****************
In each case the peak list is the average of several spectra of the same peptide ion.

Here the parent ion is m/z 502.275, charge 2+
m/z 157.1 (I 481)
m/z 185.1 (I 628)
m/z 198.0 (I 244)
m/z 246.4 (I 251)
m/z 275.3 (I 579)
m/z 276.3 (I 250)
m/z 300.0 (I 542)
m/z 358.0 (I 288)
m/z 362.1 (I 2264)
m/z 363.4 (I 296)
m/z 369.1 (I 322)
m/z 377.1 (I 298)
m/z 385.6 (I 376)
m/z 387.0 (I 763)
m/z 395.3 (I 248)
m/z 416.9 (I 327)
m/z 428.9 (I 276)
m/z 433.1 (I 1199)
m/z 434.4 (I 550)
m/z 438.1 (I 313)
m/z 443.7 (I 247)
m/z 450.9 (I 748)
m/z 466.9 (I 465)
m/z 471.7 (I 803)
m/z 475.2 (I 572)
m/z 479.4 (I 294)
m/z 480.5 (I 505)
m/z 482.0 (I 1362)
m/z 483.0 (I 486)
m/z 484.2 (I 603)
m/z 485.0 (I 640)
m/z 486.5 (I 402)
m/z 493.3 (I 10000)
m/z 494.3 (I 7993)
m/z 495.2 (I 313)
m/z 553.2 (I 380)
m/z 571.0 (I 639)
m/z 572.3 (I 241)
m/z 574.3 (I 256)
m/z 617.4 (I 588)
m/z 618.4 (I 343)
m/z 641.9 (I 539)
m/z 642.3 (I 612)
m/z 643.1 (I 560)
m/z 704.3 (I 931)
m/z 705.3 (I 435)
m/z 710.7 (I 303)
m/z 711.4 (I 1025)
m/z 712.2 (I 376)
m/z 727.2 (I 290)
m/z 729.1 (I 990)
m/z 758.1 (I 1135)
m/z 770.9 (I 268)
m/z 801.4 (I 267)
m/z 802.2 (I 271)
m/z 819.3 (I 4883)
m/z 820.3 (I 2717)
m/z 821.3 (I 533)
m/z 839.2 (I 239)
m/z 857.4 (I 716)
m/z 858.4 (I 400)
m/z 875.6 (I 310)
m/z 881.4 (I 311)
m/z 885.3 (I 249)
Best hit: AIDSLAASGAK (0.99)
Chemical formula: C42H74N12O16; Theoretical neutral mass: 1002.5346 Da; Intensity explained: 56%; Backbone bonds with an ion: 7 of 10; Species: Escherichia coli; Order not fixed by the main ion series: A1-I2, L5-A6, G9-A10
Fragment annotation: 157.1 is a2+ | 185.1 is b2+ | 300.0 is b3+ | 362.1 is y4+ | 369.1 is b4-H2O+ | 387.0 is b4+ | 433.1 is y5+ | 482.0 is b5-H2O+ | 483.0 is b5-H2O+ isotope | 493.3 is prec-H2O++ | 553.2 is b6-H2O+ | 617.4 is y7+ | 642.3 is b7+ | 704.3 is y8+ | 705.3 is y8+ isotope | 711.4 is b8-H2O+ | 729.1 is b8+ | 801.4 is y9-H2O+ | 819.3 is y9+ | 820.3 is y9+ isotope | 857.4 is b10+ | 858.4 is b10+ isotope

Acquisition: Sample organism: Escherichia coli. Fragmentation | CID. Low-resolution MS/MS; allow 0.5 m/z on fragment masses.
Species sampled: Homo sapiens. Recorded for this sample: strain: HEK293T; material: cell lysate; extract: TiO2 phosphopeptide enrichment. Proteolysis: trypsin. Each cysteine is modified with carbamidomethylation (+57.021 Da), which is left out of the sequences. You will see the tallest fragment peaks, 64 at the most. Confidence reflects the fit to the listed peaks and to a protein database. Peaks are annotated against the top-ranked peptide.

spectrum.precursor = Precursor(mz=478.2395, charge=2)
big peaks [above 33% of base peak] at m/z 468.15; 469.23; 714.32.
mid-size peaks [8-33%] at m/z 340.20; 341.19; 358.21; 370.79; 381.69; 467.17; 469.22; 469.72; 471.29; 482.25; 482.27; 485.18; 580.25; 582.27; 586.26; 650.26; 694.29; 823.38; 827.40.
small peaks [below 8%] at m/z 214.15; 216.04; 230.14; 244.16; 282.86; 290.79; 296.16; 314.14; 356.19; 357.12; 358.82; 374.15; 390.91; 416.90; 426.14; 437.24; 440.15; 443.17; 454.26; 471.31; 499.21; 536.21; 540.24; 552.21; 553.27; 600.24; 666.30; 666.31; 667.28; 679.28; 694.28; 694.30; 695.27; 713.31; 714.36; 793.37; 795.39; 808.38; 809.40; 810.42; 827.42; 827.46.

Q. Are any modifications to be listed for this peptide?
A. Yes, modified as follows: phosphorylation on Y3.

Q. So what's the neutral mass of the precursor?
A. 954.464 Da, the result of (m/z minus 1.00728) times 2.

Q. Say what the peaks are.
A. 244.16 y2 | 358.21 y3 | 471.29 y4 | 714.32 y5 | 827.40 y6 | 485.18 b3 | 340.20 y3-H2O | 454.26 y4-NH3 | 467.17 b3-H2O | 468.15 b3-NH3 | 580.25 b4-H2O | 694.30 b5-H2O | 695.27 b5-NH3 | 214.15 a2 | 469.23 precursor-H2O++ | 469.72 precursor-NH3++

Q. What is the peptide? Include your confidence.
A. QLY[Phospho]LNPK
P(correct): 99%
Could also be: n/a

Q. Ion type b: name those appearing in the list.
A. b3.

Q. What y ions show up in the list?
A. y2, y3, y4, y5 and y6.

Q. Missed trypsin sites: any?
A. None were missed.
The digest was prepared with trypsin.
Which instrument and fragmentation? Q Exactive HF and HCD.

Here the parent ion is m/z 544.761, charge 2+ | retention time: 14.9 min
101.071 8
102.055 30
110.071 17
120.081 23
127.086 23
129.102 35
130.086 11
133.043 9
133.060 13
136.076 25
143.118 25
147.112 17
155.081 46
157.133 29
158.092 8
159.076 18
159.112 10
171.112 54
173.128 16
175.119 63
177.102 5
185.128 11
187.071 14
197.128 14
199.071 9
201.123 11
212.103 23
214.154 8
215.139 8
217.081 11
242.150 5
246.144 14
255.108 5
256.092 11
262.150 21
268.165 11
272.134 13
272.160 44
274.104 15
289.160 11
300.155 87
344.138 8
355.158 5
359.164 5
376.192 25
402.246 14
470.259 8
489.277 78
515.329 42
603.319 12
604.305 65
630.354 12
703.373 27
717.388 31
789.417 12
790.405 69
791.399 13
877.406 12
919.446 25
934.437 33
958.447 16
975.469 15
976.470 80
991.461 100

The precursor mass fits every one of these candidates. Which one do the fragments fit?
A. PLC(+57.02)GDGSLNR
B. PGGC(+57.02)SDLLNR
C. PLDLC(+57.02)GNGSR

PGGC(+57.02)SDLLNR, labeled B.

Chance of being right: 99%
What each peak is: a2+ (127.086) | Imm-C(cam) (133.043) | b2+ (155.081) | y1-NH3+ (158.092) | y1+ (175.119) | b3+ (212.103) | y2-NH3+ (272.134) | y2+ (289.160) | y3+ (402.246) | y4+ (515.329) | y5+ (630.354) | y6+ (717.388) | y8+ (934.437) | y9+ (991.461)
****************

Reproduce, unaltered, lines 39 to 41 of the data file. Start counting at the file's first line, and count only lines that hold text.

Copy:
m/z 571.0 (I 639)
m/z 572.3 (I 241)
m/z 574.3 (I 256)